othey Coss, Mrs. G. C. Mickelson,
Frances Broman, Mrs. J. A. Rowat,
Mrs. Herman Nelson.
Harold B. Handy, Emil C.
Lundquist, Austin E. Sundberg, A.
Willard Lundquist, Samuel Nelson, O.
Z. Johnston, Axel S. Dahl, Dwight P.
Johnson, Edward V. Rodlun. Stephen
E. Caine, Edward E. Olson, Hjalmar
O. Hoglund, Levi C. Dahl, Harold Ives,
Geo. Brohaugh, Lawrence Wiggins,
IN FAVORABLE COMMENT
Minneapolis Sunday Tribune De
votes Much Space to the
Willmar Choral Society
Wo read that the Willmar Choral
society, composed of 105 active mem
bers, and between two and three hun
dren associate members, will give a
performance of the "Messiah" during
the Christmas holidays. This is but a
beginning, for, headed by the Rev. Mr.
McCullough as president, the society
has become a recognized civic organiza
tion, backed by Aie entire community.
It is a sort of "good music" movement
to improve musical taste in school and
home. Willmar is to become the cen
ter of musical development for terri
tory radiating from it in every direc
tion. As an example of interest, one
member of the chorus travels &0 miles
to attend each .rehearsal.
Influence Reaches Far
With a new organization like this,
it may not be possible to carry out
very extensive plans this season. If
however, only two evenings of choral
interpretation's are given it means
much but the definite establishment
of a permanent choral club means
much more, for there is no telling how
far its influence may reach.
David Nyvall, recently appointed
leader of the Elks Glee club and Uni
versity Clee club, is the conductor of
the chorus, and his optimism over the
possibilities of the club and his enthu
siasm over the quality of the voices at
his disposal, is an inspiring comment
on the kind of support he is getting
from everybody concerned. Nr. Nyvall
expects to organize choruses in at
least four or five other communities,
andwhen this is an accomplished fact,
he further plans to bring them to
gether in a musical affair of some kind
in this city, which may take the form
of a choral contest. Whatever the fu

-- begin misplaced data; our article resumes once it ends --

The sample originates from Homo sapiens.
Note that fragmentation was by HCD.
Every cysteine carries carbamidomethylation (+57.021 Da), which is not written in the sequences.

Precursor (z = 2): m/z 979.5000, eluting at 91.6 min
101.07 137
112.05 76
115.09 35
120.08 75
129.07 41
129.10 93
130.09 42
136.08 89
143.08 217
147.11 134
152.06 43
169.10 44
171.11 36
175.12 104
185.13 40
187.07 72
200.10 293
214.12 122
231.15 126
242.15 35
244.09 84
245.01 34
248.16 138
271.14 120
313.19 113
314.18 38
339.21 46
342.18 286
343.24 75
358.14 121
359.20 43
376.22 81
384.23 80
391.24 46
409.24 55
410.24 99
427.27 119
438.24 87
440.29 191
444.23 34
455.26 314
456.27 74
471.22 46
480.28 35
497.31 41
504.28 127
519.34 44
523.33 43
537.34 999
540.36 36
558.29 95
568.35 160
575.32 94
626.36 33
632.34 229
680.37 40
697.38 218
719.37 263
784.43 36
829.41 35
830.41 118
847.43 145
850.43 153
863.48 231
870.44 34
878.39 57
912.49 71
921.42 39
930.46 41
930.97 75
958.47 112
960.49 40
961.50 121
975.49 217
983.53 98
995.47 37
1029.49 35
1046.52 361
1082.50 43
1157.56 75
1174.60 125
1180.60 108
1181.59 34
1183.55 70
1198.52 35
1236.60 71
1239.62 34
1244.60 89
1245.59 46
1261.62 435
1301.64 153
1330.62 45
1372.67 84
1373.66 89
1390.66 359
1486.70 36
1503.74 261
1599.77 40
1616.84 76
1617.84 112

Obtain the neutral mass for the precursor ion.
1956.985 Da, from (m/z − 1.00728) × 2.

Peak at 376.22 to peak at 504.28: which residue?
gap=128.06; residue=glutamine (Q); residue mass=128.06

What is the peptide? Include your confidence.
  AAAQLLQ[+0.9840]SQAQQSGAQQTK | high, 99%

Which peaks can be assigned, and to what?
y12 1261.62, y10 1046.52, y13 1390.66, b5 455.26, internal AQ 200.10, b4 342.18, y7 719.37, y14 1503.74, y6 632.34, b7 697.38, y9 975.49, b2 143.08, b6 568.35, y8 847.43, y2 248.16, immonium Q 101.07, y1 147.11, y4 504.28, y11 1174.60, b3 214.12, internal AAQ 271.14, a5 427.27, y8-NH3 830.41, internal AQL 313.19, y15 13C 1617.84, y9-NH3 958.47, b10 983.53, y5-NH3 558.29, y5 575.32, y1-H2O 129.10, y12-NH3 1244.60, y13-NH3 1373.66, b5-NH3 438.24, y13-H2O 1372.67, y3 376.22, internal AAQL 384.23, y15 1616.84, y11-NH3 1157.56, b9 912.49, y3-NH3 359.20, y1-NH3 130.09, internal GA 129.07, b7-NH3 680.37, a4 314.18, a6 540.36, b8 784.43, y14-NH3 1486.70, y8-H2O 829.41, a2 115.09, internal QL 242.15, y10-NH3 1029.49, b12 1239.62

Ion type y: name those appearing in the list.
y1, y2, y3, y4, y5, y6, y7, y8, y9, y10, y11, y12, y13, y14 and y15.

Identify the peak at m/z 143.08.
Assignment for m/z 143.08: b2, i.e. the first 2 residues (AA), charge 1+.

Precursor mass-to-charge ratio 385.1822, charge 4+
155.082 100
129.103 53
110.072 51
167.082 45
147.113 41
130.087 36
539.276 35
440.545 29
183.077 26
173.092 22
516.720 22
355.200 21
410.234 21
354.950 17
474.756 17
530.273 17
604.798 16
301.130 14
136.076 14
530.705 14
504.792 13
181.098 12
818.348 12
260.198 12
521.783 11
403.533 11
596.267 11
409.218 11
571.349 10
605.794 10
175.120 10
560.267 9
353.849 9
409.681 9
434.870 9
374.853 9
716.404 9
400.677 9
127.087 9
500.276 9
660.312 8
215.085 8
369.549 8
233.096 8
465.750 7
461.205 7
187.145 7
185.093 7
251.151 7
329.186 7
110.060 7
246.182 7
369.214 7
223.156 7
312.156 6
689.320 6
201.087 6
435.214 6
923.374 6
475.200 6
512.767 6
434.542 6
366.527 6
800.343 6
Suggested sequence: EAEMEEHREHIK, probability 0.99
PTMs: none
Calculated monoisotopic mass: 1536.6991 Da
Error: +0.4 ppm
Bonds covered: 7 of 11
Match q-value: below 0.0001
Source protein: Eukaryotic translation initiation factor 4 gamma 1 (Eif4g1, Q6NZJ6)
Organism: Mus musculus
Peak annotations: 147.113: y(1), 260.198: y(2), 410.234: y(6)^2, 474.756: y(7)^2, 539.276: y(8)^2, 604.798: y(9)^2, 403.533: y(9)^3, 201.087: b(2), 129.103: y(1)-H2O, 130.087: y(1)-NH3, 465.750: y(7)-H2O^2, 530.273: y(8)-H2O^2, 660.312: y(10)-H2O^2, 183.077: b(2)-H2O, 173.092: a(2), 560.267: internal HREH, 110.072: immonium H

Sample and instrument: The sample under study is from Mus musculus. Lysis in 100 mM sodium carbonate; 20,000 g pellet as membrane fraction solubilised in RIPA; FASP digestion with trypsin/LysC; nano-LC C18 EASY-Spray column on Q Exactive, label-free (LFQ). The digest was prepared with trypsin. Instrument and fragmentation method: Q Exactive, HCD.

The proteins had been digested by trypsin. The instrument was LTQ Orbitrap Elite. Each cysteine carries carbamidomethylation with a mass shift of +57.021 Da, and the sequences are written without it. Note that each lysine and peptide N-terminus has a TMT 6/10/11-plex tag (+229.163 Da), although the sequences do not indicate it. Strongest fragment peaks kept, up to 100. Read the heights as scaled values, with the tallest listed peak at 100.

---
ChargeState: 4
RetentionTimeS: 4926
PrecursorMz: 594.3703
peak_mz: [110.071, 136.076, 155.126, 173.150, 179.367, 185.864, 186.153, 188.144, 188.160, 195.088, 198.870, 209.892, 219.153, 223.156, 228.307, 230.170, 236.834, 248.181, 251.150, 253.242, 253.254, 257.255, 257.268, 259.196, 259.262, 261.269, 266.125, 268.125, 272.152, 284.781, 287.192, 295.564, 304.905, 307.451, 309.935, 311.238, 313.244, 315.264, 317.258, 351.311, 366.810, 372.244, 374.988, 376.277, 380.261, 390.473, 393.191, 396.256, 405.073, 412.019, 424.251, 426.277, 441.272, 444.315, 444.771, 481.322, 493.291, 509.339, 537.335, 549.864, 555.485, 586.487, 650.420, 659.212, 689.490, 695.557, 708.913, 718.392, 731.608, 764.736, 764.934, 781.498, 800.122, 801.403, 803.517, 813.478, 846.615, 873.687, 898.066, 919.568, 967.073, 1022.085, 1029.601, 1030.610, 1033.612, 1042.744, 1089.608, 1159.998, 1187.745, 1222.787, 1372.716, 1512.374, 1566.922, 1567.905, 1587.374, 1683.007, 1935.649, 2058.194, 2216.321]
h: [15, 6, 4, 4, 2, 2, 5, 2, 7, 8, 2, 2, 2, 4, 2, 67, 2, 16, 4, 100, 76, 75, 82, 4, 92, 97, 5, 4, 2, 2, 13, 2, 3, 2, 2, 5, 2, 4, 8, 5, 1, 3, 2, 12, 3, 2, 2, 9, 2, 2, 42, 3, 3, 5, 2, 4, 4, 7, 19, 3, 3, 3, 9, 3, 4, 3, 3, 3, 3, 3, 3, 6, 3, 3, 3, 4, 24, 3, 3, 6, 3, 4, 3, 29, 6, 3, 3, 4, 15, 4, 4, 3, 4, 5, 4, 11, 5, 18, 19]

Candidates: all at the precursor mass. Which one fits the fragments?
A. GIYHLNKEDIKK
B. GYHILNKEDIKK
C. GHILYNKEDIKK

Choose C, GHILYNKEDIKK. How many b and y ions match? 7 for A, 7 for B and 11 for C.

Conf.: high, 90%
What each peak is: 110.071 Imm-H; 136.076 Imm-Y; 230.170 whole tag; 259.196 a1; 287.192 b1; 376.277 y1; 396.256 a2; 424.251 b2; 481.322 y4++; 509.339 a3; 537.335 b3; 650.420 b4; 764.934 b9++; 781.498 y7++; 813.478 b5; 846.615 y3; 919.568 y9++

ture may hold for development along
this line it is clear that the leaven of
choral singing is beginning to work,
and we may anticipate rapid advance
during the next decade.
Soloists for the Willmar "Messiah"
performance, already selected are
Clara Williams, soprano, and Agnes
Rast-Snyder. contralto. Miss Amy
Friedlund is secretary and Miss Nell
The above comment was published
in the Minneapolis Tribune in its is
sue- of Dec. 4.
conducted by Rev. Arnt. Vaaler. The
pall bearers were F. Bredeson,, P. O.
Balke, -O. C. Bredeson, Theo. Thorson,
Anton Thorson and Olavus Anderson.
Interment was made in the Synod ce
TRUCKS TO MORRIS
The entire fleet of State Highway
trucks, used on the pavement work
East and\West of the city where shoul
ders were placed pn a stretch of 16
miles, are now being prepared for the
winter work. In the fleet there are
12 four ton trucks, ft tank and 4 truck
trailers. These will go to Morris with
in a week to do graveling work be
tween that city and Herman. Some
sixty men were employed on the
shouldering work on the road East
and West of the cityv, .'
,, Prof. DavidNyvall, Jr.
PROGRAM AT |IST. NO. 43
A program will be given at Dist.
No. 43 on Thursday evening, Decem
ber 22nd. Everybody welcome.
Nora KtopJleBch, teacher.
PROF. NYVALL CONDUCTS
NOTED ELKS' GLEE CLUB
Vacancy Left by the Death of Dr
Rhys-Herbert Capably Filled
by Prof. David Nyvall
Among the places left vacant by
the death of Dr. Rhys-Herbert, one of
the most conspicuous was that of di
rector of the Elks' Glee club. With
the remarkable success of this organ
ization Dr. Rhys-Herbert had for years
been intimately connected, and his
death left profound uncertainty as to
who could be found to carry on his
It is now announced that David Ny
vall, Jr., director of the school of mu
sic at Minnesota college, iias-.been ap
pointed as director of. the Elks' Glee
club to succeed Dr. Rhys-Herbert. The
selection is likely to be an admirable
one. Mr. Nyvall is a talented and ex
perienced musician, with an exception
al knowledge of music, with marked
ability as a teacher, and he has been
successful as a choral leader. Above
all, he is a man of vigor, energy and
ideas, and has proved himself capable
of translating his ideas into action
through the medium of hard work,
Pianist and Choral Leader
As a teacher Mr. Nyvall has had a
varied experience, and now, in addi
tion to his administrative work, is
teaching piano, theory, history of mu
sic and the relation of psychology to
music at Minnesota college. As .a pi
anist he has appeared frequently in
recital/and has been accompanist to
such singers as Julia Claussen and
Marion Green. As a choral leader, he